Elizabethan Era

The Tudors Era

Jacobean Era

Tudor Era Sumptuary Laws Definition

The Sumptuary Laws were also known as the Statutes of Apparel and were passed as a means to limiting the amount of money that people spent on clothing, furniture and other items. The rules were strict as they defined just what a person could wear and purchase in relation to their social standing. The sumptuary laws dictated the colours that each level of society could wear, as well as the trimmings and accessories which could be used to complete an outfit. Ermine for example, was a type of fur that only members of royalty could wear, with lesser nobles being restricted to the use of fox or otter fur.

Definition of the Sumptuary Laws in Tudor Era

To define sumptuary laws you need to understand what 'sumptuary' means. It is simply a reference to the Latin word for expenditure. Therefore these were laws related to personal expense. The laws covered not only how much individuals could spend on clothing and furniture, but also food, drink and jewellery. The laws were a way of controlling the behaviour of the population and ensuring that the class structure of the time was maintained. The theory and application of such a law dates back to the Roman era, and ensured that by appearances alone the class or rank of an individual could be easily recognised.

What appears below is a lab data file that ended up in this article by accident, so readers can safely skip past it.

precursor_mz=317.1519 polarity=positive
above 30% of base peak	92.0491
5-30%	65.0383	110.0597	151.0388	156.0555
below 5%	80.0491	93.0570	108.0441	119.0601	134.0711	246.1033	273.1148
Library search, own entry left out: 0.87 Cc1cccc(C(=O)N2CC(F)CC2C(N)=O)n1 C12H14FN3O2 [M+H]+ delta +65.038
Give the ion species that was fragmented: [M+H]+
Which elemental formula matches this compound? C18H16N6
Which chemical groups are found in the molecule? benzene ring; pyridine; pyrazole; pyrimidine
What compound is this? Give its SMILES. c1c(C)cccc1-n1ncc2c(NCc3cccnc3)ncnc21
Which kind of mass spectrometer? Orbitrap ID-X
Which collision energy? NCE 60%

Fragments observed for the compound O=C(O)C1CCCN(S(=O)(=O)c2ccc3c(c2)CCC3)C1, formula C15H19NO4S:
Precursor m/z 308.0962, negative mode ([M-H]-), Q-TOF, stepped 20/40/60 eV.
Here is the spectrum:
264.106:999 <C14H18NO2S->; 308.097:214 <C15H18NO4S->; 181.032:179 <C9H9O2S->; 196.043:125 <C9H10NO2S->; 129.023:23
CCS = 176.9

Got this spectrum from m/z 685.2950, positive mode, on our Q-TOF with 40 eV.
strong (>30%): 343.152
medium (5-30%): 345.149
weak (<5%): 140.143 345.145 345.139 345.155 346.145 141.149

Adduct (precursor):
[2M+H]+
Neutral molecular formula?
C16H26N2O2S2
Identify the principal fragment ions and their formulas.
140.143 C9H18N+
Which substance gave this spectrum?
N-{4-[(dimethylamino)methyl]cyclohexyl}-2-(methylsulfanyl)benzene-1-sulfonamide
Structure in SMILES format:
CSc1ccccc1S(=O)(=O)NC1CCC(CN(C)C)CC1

Tudor Times Sumptuary Laws of Henry VIII

A new social class started developing during the reign of Henry VIII, these were rich merchants. As a newly rich and new social class they were eager to establish themselves in society, and used their new found wealth to buy clothes, houses and belongings that were somewhat above their true social status of the time.

This new class of people suddenly found that they had access to the kinds of luxury items that had previously only been available to the nobility. Thing king realised that this new social classed needed to remain separate from the upper classes, and away from the nobility. He therefore passed new laws regarding the clothing and personal adornment of all of his subjects. He simply updated the existing laws to suit his needs, as did both Mary and Elizabeth after him.

Sumptuary Laws of Elizabeth I

Elizabeth made more additions to the law than her father did. She began in June 1574 and made a royal proclamation to the people outlining what was no longer acceptable. The use of unnecessary foreign wares was restricted, as were extremes or excesses of fashion. Vanity was frowned upon as was waste; whether this be food or linens. Wastage, as well as abuse of status and wealth was seen as detrimental to the wealth of the realm and was punishable to the full extent of the law at the time, which included several forms of punishment from fines to imprisonment. Elizabeth was serious in her desire and would not stand to let any of her laws be broken whether it be a sumptuary law or a religious law. She was queen and her laws were absolute.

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